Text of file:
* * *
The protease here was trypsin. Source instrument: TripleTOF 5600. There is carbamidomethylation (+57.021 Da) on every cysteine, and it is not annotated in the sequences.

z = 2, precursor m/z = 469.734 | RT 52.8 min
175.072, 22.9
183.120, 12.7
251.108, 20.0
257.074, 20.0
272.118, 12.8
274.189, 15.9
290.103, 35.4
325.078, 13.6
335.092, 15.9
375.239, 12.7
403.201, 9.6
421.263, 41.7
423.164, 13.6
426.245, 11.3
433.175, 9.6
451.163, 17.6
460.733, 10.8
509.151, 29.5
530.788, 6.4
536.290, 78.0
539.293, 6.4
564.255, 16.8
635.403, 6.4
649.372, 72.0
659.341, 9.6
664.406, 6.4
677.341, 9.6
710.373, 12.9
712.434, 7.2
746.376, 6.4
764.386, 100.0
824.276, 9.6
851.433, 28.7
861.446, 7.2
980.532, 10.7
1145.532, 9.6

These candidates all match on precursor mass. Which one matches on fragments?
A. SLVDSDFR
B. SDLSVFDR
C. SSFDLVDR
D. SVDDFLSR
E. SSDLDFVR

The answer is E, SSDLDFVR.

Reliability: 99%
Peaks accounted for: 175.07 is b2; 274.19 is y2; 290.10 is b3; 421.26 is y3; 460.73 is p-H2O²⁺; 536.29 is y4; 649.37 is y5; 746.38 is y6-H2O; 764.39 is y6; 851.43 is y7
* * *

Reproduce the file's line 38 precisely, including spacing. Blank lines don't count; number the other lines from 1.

1145.532, 9.6